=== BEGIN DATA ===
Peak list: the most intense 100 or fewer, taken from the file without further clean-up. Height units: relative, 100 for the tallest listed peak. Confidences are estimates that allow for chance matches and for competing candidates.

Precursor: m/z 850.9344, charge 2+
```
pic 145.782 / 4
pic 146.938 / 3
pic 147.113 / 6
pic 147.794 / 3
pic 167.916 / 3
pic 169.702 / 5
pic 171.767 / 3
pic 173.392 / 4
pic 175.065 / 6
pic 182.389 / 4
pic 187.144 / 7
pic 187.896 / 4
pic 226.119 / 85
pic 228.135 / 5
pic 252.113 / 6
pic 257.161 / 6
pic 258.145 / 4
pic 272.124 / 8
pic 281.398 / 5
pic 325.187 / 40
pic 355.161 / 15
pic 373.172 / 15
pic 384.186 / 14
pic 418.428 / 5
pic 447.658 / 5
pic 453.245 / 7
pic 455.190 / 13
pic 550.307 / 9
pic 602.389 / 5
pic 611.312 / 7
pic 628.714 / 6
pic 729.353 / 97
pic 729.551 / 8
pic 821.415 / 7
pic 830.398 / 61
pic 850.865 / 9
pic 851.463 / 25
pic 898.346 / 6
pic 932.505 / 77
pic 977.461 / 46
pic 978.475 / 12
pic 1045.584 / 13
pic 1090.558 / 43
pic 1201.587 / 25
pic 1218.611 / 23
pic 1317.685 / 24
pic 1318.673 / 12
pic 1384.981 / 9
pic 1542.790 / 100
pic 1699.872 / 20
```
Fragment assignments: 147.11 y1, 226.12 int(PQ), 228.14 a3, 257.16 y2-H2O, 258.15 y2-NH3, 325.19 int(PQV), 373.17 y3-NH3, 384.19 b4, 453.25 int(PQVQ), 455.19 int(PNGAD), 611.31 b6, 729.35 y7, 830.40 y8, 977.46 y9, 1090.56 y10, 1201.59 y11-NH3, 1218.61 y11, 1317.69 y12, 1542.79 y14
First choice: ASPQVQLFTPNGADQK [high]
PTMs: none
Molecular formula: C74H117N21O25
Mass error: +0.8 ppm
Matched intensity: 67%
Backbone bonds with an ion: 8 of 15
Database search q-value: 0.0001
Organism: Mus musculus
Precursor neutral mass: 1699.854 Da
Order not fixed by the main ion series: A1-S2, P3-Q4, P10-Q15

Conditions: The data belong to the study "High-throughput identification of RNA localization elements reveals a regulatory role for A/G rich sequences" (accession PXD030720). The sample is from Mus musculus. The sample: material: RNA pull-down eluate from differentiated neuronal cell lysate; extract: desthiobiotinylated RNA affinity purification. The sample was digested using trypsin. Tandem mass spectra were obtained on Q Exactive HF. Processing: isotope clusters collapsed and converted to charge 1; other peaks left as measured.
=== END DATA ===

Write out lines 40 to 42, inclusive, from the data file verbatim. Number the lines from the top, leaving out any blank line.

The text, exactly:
pic 851.463 / 25
pic 898.346 / 6
pic 932.505 / 77